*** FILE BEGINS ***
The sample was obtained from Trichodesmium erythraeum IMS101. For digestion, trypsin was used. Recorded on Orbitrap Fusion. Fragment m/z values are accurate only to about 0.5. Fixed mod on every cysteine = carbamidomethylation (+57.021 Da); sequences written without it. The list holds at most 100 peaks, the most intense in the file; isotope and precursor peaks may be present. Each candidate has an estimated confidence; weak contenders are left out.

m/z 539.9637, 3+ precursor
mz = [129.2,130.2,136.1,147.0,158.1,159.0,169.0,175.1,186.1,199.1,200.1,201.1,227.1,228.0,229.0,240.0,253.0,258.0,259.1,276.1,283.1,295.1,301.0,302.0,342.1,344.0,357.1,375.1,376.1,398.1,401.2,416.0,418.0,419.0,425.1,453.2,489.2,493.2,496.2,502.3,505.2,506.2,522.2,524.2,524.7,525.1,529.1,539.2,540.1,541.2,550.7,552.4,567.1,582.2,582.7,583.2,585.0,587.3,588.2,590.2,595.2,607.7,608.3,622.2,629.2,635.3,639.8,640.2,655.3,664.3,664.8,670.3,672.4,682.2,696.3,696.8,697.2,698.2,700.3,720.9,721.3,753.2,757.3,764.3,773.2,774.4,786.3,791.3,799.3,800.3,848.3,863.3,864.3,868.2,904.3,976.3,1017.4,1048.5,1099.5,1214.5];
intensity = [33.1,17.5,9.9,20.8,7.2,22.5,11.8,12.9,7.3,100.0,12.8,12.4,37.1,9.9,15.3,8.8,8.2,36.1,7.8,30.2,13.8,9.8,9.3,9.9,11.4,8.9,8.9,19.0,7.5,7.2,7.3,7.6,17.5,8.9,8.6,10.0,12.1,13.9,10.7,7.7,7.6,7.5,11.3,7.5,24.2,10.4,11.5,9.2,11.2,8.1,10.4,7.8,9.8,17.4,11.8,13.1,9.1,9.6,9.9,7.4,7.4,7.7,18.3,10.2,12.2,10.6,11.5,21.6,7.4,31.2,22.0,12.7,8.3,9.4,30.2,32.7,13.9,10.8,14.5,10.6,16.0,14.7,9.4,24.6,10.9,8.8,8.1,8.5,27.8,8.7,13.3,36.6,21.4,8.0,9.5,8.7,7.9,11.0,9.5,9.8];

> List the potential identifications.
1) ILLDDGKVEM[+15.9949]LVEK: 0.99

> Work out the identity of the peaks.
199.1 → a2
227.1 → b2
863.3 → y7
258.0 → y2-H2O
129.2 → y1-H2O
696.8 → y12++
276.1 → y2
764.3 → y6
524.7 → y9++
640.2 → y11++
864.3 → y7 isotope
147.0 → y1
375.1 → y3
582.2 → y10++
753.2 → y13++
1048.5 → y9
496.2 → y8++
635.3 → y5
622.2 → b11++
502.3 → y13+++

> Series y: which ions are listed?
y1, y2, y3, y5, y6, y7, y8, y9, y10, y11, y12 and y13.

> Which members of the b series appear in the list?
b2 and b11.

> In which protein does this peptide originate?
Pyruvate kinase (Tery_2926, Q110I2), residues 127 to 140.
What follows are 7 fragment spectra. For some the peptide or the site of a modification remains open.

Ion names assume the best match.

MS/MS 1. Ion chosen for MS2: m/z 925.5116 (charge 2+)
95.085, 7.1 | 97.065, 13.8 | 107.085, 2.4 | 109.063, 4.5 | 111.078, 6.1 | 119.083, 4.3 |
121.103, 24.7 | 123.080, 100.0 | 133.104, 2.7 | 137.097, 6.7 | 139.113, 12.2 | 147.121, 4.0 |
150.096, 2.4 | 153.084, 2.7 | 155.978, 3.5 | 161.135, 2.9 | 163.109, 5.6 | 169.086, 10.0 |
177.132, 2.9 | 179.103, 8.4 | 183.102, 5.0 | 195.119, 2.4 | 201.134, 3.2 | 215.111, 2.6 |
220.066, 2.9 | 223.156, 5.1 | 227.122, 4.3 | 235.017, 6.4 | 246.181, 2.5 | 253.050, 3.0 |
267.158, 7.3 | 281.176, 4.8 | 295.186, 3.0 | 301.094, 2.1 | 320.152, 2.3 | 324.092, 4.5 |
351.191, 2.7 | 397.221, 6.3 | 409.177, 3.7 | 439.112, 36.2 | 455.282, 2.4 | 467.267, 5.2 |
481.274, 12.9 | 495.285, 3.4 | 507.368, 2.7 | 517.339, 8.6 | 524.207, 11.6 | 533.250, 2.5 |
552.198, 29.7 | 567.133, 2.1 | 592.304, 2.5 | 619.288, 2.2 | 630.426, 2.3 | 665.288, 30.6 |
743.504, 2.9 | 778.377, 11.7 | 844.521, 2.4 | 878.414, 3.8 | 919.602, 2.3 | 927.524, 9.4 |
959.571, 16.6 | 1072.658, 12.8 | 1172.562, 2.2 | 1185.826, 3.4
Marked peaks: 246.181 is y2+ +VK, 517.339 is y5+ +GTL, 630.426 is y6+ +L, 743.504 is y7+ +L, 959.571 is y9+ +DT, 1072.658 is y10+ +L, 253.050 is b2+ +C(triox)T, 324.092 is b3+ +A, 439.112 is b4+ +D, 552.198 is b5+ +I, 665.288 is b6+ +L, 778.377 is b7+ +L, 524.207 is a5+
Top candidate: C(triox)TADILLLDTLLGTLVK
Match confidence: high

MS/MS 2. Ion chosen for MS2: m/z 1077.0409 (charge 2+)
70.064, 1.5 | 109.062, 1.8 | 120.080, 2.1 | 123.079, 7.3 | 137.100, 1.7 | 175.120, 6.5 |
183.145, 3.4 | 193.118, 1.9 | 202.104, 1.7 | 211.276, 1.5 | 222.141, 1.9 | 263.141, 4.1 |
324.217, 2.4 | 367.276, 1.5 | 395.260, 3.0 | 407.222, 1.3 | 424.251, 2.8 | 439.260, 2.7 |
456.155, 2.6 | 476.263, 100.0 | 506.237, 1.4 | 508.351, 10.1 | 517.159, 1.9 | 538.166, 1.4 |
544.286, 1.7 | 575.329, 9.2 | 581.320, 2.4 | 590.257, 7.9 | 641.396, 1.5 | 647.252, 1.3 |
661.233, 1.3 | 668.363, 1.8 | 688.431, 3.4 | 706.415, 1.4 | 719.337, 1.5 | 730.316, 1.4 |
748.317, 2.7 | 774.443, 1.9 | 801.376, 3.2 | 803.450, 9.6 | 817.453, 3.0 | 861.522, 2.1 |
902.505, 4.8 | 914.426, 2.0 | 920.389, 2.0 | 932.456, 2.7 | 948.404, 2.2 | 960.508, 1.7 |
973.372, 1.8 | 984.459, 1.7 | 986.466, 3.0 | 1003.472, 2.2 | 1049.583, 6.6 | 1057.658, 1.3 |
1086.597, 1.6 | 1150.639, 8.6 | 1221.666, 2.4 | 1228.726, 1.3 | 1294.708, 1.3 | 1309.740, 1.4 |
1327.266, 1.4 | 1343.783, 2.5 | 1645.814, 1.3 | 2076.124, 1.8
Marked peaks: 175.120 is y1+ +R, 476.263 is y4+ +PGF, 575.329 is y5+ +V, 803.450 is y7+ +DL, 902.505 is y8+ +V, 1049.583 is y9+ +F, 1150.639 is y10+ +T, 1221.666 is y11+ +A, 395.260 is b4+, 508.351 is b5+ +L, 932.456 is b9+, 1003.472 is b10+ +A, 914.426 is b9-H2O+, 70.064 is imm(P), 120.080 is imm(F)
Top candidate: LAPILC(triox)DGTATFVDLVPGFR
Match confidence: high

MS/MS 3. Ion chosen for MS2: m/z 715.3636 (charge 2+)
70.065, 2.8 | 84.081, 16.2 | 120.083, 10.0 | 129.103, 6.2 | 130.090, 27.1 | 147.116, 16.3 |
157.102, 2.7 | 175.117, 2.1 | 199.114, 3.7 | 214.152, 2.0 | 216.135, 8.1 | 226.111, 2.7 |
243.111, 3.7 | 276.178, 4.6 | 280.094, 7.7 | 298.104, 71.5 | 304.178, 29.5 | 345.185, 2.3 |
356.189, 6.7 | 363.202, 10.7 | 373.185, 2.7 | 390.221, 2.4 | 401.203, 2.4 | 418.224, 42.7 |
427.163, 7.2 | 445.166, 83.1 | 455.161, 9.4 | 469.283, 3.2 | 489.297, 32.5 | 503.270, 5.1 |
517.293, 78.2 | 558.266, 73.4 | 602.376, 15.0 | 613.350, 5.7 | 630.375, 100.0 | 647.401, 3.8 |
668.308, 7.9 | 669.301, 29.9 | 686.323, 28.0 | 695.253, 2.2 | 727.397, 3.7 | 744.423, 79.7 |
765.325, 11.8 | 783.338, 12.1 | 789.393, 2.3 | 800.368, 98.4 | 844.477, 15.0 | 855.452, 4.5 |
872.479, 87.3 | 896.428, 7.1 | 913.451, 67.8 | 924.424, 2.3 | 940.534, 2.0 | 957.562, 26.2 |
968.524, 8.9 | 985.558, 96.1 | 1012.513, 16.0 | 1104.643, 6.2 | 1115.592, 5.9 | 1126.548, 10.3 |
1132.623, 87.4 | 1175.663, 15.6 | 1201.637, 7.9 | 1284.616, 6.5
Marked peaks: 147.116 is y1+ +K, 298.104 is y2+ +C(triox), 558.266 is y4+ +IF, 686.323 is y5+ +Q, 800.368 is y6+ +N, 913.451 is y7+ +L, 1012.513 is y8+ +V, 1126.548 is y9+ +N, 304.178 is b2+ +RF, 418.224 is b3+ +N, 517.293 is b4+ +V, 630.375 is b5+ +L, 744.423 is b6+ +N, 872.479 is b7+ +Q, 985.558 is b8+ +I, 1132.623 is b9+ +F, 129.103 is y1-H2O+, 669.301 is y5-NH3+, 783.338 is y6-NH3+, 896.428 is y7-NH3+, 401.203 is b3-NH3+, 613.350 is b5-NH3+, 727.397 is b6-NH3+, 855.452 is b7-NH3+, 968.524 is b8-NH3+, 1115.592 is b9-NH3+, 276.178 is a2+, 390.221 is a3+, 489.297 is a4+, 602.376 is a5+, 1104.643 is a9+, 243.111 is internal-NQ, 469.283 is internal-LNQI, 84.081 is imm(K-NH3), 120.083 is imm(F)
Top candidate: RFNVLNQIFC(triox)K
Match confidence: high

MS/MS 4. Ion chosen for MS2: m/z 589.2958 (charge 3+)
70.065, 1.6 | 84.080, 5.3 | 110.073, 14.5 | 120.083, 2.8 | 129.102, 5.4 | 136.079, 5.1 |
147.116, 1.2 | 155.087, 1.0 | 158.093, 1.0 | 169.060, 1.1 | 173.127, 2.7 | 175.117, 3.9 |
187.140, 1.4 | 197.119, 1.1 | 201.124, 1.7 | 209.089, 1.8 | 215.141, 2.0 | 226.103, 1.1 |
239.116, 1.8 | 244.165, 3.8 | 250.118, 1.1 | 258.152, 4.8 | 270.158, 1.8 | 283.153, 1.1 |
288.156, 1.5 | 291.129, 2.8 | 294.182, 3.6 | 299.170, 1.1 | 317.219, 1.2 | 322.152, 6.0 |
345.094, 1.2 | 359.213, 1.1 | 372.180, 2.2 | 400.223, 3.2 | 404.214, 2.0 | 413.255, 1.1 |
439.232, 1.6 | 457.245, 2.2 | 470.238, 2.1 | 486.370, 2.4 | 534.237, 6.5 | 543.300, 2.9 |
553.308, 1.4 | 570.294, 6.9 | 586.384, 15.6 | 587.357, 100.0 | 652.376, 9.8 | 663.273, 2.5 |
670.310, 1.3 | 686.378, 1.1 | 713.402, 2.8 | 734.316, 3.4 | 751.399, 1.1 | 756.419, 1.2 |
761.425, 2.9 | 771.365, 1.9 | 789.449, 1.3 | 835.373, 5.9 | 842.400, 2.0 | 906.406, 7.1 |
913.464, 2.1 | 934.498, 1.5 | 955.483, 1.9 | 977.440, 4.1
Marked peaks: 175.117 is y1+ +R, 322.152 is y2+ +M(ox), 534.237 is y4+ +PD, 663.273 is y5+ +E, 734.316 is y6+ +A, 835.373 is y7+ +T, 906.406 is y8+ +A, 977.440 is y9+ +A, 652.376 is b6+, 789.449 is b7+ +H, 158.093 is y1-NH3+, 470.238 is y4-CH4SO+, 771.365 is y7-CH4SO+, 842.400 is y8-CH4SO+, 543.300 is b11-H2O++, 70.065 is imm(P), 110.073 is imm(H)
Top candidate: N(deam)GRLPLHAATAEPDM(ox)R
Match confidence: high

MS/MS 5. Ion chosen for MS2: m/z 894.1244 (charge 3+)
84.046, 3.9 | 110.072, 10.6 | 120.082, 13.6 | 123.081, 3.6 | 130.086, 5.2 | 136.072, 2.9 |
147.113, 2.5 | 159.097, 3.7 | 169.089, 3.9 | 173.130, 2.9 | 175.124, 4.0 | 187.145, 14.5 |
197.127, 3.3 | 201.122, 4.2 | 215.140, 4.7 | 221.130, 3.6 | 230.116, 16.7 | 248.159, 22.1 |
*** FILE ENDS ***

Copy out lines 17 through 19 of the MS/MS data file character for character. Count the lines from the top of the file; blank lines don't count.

640.2 → y11++
864.3 → y7 isotope
147.0 → y1